After a few months of searching the downtown core east to Leslieville for a starter condo under $325,000, my Buyer suggested we look at a newly registered condominium on Heintzman Street located at Keele and Dundas West in The Junction. While I adore The Junction for the character and scale of its vintage architecture, and that cool gritty-residue of former industry that is increasingly rare to find in our sanitizing City, I was initially a tad reluctant for my Buyer to purchase in this area. Having been trumpeted as 'Up and Coming' for over twenty years and requiring a seven minute bus ride to the Keele Subway station, instead of the more accessible east - west streetcar lines found in trendier gentrifying locations, I wasn't convinced purchasing here would provide a solid return on investment. However, after our visits, I became convinced this location is definitely on the verge of rebirth.
Wrapped by a busy rail corridor arcing around it to the north and east, tony High Park to the west and Bloor Street to the south, this neighbourhood is named after the junction of four significant railway lines. Originally known as The Village of West Toronto when it was founded in 1884 at the intersection of Dundas and Keele Streets, this area evolved as a working class manufacturing community consisting of foundries, mills, meat processing factories, and furnishing companies, including the Heintzman Piano Company. The abundance of work and newer housing attracted the Irish Catholics, many of whom moved from the poor, crowded tenement housing in areas of the city such as Cabbagetown and Brockton Village during the 1880s, followed by waves of working-class English labourers from Birmingham and Manchester in the early 1900s, and then Italians, Poles, Macedonians and Croation immigrants as our city (and country) boomed.
This is Dundas West in 1913 - See below for link to story -
At the turn of the century, The Junction had a substantial and prosperous commercial strip supported both by residents and a large labour force. But over the past 100 years the shifting economy, combined with advancements in mechanization, reduced the working labour force. Meanwhile the culture of the automobile, the birth of the shopping centre and arrival of the big box emporium prompted the resident population to shop outside the area. Like many other pedestrian-reliant urban villages, The Junction's commercial vibrancy could not ultimately be sustained, though it was exacerbated by a circumstance unique to The Junction. On April 30th, 1904, the residents of this Toronto west end neighbourhood voted to have their neighbourhood go dry to end the ongoing drunken rowdiness and constant fighting between the men who worked in the railway stockyards. What began as part of The Temperance Movement continued in a display of true Toronto conservatism. For almost a century, a series of failed referendums maintained the alcohol ban in The Junction until 1998. I suspect the long absence of establishments serving liquor had prevented this area from becoming a destination like other urban villages that have revived out of our citizen's love for food, drink and socialibility.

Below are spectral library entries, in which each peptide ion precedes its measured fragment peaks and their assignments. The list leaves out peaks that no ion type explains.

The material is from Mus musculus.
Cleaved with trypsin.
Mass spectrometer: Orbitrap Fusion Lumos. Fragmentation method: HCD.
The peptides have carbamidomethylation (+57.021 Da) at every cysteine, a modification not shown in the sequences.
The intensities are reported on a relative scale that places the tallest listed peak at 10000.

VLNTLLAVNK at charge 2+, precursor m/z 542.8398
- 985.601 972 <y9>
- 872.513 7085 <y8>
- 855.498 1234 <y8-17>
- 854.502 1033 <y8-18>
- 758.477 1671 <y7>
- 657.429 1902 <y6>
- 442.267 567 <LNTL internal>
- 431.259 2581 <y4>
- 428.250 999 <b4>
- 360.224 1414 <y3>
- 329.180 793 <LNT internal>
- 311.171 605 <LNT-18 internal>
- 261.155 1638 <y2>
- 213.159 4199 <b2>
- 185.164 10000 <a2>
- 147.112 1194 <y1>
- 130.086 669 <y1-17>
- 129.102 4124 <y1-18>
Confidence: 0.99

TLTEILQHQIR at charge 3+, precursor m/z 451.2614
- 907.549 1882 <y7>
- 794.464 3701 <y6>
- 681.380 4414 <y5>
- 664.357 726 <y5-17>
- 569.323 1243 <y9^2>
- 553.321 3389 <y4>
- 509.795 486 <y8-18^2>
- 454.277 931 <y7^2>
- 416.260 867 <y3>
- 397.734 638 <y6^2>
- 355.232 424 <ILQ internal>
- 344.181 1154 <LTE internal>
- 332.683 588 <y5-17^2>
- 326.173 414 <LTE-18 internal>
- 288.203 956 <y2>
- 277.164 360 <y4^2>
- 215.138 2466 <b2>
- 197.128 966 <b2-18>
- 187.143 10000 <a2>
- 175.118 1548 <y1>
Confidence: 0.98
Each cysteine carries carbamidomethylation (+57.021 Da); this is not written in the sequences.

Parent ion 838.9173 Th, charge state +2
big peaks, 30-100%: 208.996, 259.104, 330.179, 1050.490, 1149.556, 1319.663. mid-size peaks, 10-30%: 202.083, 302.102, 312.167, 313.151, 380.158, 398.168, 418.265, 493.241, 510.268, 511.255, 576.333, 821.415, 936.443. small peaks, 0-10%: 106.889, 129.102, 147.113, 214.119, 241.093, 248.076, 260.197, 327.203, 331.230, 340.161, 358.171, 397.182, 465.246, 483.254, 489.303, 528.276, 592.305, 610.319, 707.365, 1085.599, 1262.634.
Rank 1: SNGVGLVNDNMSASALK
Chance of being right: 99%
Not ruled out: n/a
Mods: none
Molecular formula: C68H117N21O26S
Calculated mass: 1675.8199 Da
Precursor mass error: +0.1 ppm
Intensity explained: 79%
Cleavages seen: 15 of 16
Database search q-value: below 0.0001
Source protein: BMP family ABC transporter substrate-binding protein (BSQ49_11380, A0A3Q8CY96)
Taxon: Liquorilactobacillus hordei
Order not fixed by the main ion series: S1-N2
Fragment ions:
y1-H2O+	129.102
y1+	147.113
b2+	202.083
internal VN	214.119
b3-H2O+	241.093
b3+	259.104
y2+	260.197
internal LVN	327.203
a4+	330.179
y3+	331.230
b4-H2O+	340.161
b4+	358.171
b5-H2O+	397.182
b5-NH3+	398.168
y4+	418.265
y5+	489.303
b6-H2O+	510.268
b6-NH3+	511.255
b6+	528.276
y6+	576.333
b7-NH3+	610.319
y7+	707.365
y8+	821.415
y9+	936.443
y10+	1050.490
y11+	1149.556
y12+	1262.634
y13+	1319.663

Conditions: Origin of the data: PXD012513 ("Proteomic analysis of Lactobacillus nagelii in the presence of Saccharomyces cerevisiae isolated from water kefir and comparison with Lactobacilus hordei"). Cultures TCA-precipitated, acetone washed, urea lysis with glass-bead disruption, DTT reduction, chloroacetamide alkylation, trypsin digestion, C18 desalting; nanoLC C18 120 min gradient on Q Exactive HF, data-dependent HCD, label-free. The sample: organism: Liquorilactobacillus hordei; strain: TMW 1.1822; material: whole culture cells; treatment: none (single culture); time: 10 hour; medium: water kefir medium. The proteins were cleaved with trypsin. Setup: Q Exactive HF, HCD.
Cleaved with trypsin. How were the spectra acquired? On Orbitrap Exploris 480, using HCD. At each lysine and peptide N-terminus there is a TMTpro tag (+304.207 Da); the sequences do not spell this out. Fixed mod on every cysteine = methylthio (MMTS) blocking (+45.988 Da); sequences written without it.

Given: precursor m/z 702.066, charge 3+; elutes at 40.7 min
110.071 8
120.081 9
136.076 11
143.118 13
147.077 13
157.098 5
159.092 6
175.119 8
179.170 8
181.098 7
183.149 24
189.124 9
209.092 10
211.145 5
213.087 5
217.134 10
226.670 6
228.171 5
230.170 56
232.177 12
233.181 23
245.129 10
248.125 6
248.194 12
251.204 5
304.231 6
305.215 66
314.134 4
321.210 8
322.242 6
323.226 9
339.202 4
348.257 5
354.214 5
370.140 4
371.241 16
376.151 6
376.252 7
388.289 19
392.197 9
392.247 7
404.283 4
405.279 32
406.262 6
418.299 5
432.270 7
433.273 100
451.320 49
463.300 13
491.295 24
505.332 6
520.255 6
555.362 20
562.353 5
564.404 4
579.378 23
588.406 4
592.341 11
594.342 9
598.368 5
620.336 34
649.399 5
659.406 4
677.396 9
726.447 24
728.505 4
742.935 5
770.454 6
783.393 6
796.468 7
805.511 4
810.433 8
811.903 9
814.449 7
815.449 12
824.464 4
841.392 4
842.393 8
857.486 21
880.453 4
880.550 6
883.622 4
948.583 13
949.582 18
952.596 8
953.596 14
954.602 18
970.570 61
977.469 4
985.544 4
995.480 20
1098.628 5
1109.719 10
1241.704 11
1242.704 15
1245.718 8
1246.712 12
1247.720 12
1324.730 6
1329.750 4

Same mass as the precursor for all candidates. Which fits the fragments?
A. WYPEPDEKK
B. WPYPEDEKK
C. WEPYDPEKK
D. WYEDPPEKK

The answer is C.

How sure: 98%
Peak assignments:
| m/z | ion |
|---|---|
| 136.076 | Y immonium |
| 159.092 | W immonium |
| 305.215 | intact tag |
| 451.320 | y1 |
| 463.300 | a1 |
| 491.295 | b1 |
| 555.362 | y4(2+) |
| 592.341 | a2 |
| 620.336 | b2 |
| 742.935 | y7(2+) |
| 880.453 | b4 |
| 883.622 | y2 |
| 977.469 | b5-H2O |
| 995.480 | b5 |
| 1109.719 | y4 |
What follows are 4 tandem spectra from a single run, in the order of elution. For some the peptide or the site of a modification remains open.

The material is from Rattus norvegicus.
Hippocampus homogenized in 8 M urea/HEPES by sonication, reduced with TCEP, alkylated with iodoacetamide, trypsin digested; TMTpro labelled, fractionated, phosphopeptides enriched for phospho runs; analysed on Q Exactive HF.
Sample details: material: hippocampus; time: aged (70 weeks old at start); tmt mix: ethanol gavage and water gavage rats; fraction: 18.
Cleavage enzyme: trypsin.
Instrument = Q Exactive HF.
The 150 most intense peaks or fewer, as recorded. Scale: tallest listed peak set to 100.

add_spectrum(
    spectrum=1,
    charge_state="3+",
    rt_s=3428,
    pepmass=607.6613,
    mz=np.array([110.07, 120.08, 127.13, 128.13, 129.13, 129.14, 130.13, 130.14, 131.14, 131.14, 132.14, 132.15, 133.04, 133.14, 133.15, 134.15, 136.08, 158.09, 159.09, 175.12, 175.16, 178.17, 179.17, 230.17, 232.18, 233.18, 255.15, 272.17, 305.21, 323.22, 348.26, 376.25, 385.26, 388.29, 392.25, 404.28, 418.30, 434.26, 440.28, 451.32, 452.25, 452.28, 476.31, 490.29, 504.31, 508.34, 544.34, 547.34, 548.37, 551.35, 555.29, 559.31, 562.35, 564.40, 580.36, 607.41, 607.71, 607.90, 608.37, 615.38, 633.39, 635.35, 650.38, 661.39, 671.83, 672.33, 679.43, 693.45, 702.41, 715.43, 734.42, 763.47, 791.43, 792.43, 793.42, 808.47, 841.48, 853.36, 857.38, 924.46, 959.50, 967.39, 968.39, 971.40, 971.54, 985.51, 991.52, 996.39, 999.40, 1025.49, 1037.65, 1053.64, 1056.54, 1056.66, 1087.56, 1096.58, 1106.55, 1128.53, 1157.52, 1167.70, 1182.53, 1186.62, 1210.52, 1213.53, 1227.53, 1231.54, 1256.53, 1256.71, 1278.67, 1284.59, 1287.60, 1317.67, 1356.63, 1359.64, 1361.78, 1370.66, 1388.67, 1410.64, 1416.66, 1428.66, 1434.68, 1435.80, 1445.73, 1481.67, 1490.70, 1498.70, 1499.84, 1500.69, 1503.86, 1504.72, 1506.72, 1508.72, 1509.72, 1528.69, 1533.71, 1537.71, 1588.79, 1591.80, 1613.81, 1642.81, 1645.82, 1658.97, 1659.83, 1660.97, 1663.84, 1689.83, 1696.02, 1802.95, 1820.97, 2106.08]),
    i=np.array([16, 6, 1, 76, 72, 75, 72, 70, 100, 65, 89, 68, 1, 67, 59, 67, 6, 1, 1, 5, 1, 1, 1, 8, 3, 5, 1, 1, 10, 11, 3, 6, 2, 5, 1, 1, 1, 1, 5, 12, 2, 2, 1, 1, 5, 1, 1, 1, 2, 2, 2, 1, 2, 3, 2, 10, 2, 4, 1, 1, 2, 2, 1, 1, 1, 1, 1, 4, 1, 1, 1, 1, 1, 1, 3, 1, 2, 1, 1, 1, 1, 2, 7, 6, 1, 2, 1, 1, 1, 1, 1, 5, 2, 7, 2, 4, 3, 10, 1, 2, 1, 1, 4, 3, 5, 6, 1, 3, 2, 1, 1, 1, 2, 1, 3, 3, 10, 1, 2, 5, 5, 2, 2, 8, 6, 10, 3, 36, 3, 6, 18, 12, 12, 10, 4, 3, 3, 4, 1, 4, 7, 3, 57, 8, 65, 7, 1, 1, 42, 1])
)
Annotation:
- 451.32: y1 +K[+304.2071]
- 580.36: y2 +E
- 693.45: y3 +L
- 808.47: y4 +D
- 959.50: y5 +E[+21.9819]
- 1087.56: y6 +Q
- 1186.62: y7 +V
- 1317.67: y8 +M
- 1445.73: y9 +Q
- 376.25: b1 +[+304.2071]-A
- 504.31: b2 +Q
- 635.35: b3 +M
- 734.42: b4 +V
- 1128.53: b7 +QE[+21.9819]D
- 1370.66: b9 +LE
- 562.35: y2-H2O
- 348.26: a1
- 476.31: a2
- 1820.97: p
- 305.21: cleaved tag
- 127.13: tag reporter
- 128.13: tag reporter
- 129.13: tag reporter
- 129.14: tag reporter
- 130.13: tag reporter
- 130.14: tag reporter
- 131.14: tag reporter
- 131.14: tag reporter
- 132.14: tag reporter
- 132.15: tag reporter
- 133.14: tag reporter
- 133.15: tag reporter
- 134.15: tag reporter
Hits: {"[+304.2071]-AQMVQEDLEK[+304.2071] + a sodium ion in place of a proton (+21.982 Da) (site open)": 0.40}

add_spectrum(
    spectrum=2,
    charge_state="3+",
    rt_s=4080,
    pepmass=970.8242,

(Photos courtesy of BlogTO)
When it came to viewing this condominium, my buyer revealed that she has enjoyed visiting the art galleries and coffee shops in The Junction for the past year now. Touting it as one of the last vestiges of funky in our city, it's true there's a certain fringy-edginess that feels like the Queen West or Ossington Avenue I strolled ten to fifteen years ago. But as much as I appreciate the vibe of cool urbanity, I wanted to be sure there were enough signs of change to suggest this neighbourhood could be near a tipping point. My own rule of thumb as a realtor is to ensure where you buy is not only a great place to live, but an asset that will ultimately provide a solid return on investment.
For decades, The Junction has been resident to working-class long-term now-retired owners, a lot of temporary renters, and a cycle of first-time entry-level buyers. These cash-poor high-financing first-time buyers typically purchase on the basis of affordability, complete a few do-it-yourself renovations to create some equity, and then sell to leverage their profit and exit to a more desirable neighbourhood. A neighbourhood that has a rotation of renters and first time buyers can often be transient. This hinders establishing community bonds and kinship, keeps commercial storefronts vacant, and inhibits the collective synergy necessary for neighbourhood revitalization.